Rosetta gets a new lease of life, before destructive death

24 Jun 20153 Shares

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Comet 67P, as seen by Rosetta in February, via ESA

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“This is fantastic news for science,” said the ESA upon the announcement that Rosetta, our favourite comet-stalking space voyeur, is to continue on after its scheduled retirement, circling Comet 67P until September next year.

It was supposed to stop tracking the comet this Christmas, but a meeting at ESA where scientists discussed the benefits of following the comet as it finally heads away from the sun saw Rosetta get a stay of execution.

But there will be an execution, one which ESA calmly described as the orbiter “landing on the surface”. Insert the word crash in there somewhere.

It’s actually a pretty cool end to a pretty cool project. Comet 67P will come closest to the sun this August, with the scientists monitoring the whole campaign noting that Rosetta has seen “increased activity” as the sun looms larger.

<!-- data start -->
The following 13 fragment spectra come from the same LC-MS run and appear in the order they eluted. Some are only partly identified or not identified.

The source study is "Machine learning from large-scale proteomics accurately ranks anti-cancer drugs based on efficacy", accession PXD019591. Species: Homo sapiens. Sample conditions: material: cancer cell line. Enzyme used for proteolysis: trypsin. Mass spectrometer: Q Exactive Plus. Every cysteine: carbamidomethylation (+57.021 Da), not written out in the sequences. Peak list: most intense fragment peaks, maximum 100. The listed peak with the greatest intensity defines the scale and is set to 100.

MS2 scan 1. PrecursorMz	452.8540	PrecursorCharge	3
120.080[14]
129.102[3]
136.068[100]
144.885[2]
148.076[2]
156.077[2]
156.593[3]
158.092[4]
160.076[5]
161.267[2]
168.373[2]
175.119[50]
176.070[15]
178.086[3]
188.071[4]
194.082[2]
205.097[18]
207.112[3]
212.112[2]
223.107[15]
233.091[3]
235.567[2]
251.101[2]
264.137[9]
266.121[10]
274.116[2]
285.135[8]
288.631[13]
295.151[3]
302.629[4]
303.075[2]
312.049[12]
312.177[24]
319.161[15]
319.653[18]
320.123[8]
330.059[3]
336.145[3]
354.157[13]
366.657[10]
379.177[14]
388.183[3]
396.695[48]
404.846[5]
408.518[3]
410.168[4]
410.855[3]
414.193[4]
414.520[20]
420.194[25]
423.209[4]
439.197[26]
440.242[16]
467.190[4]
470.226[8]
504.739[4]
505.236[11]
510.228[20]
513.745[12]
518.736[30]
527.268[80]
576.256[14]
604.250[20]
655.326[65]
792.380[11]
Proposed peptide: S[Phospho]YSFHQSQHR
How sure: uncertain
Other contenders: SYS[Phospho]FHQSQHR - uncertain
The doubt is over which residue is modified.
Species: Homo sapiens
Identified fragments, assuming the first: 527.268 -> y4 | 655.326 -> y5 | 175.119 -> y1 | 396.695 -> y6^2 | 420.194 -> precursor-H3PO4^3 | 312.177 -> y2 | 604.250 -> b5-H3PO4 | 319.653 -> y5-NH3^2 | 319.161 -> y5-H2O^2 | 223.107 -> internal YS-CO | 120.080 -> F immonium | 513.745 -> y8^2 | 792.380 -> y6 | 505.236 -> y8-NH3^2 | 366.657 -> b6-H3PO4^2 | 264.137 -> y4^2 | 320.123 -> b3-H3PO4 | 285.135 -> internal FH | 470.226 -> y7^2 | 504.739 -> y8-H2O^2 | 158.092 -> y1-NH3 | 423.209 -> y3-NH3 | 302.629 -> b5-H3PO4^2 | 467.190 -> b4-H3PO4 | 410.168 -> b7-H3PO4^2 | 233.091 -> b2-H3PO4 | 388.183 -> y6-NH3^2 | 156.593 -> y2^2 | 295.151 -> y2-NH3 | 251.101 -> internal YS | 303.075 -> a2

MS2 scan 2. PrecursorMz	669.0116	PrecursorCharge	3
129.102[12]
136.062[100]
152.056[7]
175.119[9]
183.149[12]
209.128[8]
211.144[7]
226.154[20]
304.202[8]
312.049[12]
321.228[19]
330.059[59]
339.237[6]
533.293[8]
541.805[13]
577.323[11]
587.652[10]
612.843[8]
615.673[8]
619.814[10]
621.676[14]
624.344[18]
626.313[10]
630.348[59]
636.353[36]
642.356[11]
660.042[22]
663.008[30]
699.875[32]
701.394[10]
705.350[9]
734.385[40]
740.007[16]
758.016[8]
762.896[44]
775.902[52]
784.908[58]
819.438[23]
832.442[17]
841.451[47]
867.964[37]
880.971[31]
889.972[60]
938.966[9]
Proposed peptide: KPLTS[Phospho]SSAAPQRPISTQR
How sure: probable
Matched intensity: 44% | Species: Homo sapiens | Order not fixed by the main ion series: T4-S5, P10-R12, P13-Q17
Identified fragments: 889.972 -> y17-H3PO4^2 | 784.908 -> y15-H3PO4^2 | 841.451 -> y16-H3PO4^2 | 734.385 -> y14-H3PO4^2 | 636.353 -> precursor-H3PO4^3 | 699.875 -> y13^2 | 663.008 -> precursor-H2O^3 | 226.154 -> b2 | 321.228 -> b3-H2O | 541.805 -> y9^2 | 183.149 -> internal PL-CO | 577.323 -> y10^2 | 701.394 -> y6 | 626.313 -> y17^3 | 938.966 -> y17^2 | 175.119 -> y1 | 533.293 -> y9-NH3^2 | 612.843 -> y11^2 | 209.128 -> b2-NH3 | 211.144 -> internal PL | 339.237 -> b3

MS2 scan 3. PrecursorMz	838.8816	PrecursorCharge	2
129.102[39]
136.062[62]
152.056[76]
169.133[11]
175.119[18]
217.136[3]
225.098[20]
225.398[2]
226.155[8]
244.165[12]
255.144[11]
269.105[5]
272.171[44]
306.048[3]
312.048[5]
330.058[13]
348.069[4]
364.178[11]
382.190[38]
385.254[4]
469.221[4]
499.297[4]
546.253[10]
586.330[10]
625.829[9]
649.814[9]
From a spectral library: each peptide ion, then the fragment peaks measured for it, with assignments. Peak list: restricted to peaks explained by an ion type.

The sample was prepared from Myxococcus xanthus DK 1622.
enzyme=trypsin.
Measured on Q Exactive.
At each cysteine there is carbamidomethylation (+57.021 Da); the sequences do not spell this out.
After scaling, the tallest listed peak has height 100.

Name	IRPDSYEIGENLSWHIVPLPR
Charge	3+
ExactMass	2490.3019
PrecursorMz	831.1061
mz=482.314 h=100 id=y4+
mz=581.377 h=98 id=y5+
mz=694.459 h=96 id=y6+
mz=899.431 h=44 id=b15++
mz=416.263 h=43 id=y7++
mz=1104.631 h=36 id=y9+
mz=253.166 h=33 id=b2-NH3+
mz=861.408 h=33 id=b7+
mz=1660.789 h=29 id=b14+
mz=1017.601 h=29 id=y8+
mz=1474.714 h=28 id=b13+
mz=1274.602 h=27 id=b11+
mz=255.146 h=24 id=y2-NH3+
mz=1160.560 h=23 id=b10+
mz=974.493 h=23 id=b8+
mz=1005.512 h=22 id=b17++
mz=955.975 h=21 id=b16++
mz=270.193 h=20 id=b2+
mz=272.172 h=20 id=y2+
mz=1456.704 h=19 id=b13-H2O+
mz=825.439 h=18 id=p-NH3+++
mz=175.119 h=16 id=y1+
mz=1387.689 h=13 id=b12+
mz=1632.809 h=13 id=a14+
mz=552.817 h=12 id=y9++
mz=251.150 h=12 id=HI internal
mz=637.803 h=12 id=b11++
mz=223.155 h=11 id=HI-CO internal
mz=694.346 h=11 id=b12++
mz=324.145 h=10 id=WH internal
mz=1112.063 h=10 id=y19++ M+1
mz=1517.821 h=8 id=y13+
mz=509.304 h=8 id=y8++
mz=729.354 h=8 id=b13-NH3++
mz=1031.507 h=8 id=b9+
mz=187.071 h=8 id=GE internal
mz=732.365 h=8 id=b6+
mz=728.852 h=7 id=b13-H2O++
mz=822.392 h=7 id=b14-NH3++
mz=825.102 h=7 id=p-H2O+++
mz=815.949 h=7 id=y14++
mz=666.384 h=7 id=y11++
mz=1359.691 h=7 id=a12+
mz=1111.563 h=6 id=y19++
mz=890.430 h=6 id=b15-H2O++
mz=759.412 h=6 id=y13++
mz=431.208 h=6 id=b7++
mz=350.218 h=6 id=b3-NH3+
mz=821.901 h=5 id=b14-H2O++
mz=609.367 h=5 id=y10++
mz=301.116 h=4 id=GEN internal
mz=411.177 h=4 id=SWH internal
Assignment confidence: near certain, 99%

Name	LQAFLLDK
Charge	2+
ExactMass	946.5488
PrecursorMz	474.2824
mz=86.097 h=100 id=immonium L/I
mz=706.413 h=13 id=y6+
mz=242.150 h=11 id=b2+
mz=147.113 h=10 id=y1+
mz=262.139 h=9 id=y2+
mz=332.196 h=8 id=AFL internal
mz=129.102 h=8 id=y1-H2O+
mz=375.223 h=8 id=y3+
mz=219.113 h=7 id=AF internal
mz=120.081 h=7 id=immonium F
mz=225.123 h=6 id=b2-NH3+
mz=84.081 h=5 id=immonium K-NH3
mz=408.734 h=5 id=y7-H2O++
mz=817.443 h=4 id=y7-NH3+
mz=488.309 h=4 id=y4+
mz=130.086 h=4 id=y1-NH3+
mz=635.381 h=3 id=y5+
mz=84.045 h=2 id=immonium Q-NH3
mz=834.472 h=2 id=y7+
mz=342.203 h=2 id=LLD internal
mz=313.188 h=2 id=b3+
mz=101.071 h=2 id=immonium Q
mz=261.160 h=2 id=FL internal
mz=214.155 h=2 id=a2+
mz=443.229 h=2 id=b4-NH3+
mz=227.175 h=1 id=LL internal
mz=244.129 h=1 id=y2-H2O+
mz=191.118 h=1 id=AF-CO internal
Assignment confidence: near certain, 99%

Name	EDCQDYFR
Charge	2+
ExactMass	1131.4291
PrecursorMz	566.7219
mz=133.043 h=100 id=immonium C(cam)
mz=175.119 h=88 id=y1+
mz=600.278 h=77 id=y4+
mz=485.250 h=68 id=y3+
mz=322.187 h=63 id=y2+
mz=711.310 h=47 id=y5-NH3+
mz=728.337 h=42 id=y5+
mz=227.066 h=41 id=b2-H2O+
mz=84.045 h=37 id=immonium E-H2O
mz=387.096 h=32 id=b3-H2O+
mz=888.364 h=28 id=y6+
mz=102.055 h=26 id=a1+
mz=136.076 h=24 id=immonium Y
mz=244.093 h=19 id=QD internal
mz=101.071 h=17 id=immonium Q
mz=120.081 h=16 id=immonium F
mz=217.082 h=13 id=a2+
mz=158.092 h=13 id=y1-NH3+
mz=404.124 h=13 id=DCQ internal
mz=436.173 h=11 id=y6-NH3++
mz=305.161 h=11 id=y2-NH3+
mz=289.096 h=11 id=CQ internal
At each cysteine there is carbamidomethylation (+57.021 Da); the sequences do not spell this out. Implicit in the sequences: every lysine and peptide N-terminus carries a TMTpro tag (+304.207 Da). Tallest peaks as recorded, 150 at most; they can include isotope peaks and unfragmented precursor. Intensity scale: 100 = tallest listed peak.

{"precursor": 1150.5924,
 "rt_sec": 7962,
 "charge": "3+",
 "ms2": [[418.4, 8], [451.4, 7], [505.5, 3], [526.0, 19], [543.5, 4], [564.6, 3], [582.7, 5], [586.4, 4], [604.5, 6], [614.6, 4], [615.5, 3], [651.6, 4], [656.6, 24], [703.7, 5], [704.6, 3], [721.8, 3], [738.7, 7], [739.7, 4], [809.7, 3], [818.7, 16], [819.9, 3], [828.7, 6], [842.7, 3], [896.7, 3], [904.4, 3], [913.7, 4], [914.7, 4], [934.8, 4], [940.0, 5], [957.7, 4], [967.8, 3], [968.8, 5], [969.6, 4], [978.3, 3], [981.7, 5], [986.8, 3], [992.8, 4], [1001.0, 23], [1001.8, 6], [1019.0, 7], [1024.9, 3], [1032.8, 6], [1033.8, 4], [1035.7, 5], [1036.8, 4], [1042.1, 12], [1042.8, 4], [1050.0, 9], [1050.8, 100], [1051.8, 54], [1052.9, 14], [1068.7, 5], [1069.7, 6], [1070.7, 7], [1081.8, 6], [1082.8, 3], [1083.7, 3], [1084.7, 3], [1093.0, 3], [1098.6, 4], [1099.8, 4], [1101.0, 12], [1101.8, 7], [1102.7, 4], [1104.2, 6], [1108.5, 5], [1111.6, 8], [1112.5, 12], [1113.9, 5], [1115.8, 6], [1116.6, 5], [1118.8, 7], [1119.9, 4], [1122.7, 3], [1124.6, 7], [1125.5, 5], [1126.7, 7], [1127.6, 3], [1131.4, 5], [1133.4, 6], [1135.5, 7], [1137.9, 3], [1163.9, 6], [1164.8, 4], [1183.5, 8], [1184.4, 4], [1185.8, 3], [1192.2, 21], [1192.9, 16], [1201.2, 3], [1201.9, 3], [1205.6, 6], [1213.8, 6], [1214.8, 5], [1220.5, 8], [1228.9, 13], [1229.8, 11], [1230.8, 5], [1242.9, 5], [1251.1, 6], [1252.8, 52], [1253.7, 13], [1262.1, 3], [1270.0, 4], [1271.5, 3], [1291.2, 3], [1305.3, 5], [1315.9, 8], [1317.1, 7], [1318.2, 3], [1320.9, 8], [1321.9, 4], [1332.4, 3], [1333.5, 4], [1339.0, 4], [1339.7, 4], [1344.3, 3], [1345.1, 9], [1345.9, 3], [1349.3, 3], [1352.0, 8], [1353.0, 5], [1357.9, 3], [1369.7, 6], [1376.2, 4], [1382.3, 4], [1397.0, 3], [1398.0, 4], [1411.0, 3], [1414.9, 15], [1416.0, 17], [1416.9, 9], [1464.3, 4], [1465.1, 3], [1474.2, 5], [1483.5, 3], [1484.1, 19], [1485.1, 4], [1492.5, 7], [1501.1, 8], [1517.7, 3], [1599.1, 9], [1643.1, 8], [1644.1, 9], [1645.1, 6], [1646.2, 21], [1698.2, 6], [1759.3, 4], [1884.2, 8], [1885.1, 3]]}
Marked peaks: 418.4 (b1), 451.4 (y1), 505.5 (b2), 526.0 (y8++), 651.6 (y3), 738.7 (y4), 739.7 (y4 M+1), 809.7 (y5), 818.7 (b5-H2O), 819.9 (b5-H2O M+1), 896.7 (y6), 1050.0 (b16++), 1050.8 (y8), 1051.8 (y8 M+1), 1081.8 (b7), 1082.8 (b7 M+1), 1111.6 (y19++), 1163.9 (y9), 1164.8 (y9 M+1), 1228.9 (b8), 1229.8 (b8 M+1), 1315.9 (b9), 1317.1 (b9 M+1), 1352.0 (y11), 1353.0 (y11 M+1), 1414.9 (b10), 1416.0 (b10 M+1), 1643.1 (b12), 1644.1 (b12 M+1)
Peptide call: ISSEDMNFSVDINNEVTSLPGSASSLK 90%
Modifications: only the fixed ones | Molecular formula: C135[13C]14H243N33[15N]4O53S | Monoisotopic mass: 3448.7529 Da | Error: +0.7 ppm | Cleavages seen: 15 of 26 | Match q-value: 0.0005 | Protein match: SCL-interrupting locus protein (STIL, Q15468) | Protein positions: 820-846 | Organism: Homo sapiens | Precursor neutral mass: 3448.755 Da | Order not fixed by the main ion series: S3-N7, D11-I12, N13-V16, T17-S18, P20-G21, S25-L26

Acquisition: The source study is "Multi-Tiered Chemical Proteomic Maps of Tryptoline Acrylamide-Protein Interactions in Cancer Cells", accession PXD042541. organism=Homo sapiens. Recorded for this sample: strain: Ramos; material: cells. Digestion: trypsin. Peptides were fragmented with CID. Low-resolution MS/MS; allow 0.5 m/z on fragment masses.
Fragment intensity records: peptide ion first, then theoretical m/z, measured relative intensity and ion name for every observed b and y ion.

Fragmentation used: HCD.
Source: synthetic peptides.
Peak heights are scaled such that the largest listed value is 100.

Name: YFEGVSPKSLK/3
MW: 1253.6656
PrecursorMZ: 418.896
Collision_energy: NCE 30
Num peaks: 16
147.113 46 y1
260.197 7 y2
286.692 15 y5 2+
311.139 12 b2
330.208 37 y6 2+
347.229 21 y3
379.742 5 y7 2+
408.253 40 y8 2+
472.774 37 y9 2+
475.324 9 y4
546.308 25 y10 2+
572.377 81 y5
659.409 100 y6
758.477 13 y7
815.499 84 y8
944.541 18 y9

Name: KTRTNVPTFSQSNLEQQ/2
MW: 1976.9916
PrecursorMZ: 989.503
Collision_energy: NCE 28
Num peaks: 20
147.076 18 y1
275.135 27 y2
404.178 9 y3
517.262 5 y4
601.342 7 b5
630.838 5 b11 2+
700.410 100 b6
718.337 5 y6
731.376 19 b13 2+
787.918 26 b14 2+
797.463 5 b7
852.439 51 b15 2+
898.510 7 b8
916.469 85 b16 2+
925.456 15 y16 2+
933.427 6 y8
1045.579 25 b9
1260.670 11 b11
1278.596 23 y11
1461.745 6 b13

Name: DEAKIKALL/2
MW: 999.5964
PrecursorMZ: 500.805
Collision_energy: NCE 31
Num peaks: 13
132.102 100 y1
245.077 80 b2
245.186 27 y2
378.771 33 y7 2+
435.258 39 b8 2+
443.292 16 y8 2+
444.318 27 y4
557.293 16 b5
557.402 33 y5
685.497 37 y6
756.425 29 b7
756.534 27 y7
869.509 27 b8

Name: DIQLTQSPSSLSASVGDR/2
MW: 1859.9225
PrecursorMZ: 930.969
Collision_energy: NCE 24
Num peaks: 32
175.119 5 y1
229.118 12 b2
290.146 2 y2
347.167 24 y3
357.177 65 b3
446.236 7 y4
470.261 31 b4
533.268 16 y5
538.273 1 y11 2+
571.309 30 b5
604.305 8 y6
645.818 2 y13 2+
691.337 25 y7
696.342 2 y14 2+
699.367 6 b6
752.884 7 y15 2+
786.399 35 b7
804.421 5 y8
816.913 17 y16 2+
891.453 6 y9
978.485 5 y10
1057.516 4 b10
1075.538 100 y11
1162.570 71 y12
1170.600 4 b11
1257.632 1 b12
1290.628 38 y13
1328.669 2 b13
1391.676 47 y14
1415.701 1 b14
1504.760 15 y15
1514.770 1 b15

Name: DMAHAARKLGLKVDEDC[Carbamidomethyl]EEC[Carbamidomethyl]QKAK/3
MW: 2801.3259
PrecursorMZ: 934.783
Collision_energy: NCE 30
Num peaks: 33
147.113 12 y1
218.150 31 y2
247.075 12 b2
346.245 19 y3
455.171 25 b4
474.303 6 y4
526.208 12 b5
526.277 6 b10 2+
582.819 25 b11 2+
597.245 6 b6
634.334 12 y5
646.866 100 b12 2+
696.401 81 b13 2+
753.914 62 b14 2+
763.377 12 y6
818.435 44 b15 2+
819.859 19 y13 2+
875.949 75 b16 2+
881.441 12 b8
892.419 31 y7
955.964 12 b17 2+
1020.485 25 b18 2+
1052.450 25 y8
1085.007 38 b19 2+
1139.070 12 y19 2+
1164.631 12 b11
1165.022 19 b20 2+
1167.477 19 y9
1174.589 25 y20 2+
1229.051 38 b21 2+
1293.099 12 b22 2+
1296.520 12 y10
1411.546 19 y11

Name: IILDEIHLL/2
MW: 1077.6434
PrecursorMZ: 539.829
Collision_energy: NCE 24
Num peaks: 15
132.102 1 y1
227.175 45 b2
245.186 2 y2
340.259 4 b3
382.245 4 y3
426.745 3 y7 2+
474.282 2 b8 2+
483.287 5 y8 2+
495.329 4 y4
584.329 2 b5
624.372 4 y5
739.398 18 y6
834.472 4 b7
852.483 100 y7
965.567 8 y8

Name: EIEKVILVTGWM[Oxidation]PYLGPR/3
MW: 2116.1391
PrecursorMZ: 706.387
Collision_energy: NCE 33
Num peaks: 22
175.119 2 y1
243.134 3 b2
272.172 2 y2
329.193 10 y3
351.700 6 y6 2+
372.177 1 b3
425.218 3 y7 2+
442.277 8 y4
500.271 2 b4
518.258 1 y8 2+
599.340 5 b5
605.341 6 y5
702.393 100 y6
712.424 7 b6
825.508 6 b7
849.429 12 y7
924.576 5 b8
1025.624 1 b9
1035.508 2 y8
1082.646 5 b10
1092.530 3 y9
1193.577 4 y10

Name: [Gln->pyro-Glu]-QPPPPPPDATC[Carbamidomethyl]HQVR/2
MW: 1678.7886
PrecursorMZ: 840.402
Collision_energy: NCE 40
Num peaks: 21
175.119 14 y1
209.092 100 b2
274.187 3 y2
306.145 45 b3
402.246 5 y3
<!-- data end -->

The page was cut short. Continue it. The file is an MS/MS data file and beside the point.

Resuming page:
To see how the comet reacts to its shift away from the heat of the sun – it’s position on 13 August will be about halfway between Earth and Mars – and on into the cold reaches of Jupiter will bring further knowledge of the many comets whizzing around our solar system.

‘We’ll be able to monitor the decline in the comet’s activity as we move away from the Sun again, and we’ll have the opportunity to fly closer to the comet to continue collecting more unique data’ — Matt Taylor, ESA’s Rosetta Project scientist.

“By comparing detailed ‘before and after’ data, we’ll have a much better understanding of how comets evolve during their lifetimes.”

Another thing Taylor and his crew can do is hopefully get some better images of Philae, Rosetta’s little landing pal that reached Comet 67P back in November.

The only images we have of Philae’s landing spot at the moment are taken from 20km away. It’s hoped that Rosetta can get closer and closer, perhaps even capturing an image from half that distance.

Philae_spotted_by_Rosetta_after_first_landing

Philae landing, as seen by Rosetta, via ESA

By next year, Rosetta will be receiving too little solar power to keep doing its work, so a controlled, three-month descent to its eventual resting place will ensue.

Gordon Hunt is a journalist at Siliconrepublic.com

editorial@siliconrepublic.com